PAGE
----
Review of なぜ？どうして？会社のお話 (Why? How? Stories about Society)
Why? How? Stories about Society
監修 (Editor)：橋本五郎（はしもと ごろう, Hashimoto Gorō)
Level 5 本, 176 pages, 9,500 words (est.) ★★★★★
This book is part of a popular series of books that are divided by grade level. There’s short stories, biographies, science facts, stories about animals and so on. (A lot of them are listed on the page I made for short story collections divided by grade level.) This particular book isn’t recommended for any particular grade, although I personally would peg it at about 3rd grade level. It’s divided into 37 short essays that answer questions such as “What does the Prime Minister do?,” “What are stocks?” and “Why do we study English?” It also has a short story at the end of each chapter.
I think this is a great book for extensive readers because it deals with adult subjects in a basic way. Textbooks for adult learners being what they are, most learners probably have encountered many of the words used before in their formal studies, such as 株式会社 (joint-stock company), 国際連合 (the United Nations), or 保険証 (insurance card). However, if you’re doing extensive reading and starting with simple books, these kinds of words don’t usually come up. So although it’s not an easy book, it’s very likely that a beginning reader can enjoy it as well, and it will help to reinforce some of those more complex words that the reader has probably seen at least once or twice in a textbook. The format means that if you don’t understand one story, you can just skip ahead to the next one, and there are a lot of pictures to help the reader understand some of the more complex ideas. (I am not sure that I myself fully understood stocks until I saw the concept illustrated with a little tiger selling stocks to a bunny, a kappa and a hamster.)
It’s also nice because its content dovetails with that of one of the best sites for intermediate readers, NHK News Web Easy, which puts up five articles every weekday from NHK News that have been rewritten in simpler language. Many of the words that are explained in this book frequently appear in several news stories, such as 世界遺産 (World Heritage) and 遺伝子組み換え (genetically modified). I think that the writing is slightly more complex than the average News Web Easy story, but if you’re in the habit of reading them, or want to be, this is an excellent supplement.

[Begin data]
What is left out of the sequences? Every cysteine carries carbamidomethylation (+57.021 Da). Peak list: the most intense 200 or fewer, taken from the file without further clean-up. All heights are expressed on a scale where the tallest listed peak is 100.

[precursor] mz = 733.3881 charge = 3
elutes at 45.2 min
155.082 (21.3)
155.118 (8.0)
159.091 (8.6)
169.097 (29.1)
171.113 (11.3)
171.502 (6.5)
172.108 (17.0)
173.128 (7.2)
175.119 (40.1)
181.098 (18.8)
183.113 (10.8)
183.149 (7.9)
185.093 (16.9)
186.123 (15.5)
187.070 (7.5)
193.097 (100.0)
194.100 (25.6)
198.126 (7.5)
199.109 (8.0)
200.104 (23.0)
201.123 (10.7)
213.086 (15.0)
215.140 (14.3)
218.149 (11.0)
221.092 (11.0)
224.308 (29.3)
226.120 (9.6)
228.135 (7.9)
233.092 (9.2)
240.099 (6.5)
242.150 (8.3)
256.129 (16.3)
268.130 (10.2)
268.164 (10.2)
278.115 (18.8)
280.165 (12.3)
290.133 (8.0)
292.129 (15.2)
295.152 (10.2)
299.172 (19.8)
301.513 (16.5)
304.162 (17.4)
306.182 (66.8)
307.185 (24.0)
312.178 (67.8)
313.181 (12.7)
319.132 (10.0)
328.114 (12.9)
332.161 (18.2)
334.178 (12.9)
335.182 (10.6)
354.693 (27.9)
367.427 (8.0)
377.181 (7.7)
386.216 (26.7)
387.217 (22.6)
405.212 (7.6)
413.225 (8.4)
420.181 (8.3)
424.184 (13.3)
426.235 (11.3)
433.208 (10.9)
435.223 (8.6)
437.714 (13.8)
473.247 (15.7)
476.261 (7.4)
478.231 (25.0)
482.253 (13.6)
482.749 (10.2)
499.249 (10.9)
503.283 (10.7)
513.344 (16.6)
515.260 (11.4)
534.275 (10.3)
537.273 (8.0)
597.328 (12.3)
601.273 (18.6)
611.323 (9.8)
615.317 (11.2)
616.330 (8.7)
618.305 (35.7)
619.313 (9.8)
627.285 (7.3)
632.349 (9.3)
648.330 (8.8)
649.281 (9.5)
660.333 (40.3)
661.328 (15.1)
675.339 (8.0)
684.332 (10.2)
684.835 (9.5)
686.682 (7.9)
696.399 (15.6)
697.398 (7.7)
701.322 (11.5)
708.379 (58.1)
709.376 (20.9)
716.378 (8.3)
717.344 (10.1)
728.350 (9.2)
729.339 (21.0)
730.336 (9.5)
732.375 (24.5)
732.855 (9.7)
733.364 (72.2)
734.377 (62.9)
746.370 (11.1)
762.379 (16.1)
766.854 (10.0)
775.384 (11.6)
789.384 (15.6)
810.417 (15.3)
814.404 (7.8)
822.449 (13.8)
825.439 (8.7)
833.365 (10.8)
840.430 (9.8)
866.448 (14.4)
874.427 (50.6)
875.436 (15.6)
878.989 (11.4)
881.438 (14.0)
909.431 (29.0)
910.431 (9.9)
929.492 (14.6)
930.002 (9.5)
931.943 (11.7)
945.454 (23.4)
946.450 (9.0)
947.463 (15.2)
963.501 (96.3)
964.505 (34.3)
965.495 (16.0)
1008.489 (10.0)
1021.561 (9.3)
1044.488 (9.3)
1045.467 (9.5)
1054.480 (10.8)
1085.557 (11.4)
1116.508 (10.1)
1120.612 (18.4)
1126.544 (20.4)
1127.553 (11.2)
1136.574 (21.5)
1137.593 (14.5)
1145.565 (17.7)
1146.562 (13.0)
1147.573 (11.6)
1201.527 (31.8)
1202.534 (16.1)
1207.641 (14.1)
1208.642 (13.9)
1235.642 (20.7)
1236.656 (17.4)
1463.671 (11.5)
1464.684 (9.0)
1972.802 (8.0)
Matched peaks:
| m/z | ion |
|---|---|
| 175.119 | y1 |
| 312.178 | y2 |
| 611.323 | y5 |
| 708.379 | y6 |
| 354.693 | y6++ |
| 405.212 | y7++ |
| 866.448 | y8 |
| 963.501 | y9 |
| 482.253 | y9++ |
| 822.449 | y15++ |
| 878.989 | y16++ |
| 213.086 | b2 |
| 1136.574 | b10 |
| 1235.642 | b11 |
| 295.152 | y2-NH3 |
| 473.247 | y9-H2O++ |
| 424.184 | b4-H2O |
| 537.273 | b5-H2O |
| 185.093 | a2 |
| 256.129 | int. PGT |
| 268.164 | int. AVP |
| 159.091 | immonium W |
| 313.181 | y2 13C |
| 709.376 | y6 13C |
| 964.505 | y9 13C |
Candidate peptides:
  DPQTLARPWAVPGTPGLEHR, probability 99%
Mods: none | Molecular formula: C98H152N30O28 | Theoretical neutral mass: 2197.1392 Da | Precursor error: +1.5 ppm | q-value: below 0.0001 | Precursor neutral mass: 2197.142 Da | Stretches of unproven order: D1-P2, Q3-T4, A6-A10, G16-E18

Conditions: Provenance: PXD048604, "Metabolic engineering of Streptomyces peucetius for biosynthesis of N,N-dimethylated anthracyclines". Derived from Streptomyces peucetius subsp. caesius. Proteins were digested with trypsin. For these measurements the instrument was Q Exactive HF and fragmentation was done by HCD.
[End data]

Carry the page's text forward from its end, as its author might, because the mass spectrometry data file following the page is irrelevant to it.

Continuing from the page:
According to Hitosugi and Day’s classification system, I’d give it a 5. There’s a good deal of text, but it’s not too small, and there are just enough pictures to help the reader understand what’s going on. All kanji have furigana, and I think that for a 3rd-grade level book it’s pretty heavy on the kanji, which is nice for those of us who like a lot of kanji in our reading material.
Happily, there is a preview of this book up on Google Books. I don’t think any of the essays are entirely available, but there is enough content that you should be able to tell if it’s a good fit for you.
How to get it
Please refer to my post about buying books online for advice. (It is a little out of date at this point, though! I’ll work on it.)
It’s at Kinokuniya, YesAsia, and of course there’s always Amazon (watch the shipping and handling fees) and honto as well. I paid $15.60 for it at Kinokuniya, which was a bit expensive, but I think it was worth it.
You can see if it’s at a library close to you with worldcat.
- Extensive reading is known as 多読, or tadoku in Japanese. To try it, start with very easy books (ones with no more than two or three unknown words per page), and follow these principles:
1. Don’t look up words in the dictionary while reading.
2. Skip over parts you don’t understand.
3. If you aren’t enjoying one book, toss it aside and get another.
Find something to read!
Hundreds of free books and stories online
Local bookstores and libraries
Buying new and used books online
For more information, read "What Is Extensive Reading?" and "Classification System."
To learn more about Kunihide Sakai, who developed the three principles of tadoku and has worked to popularize it in Japan for years, read this interview with him.
Finally, for more than you ever wanted to know about why I believe extensive reading is worth your time, read my tadoku manifesto.
Superfluous StatsBooks read: 303
Word count (since starting the blog): 380,500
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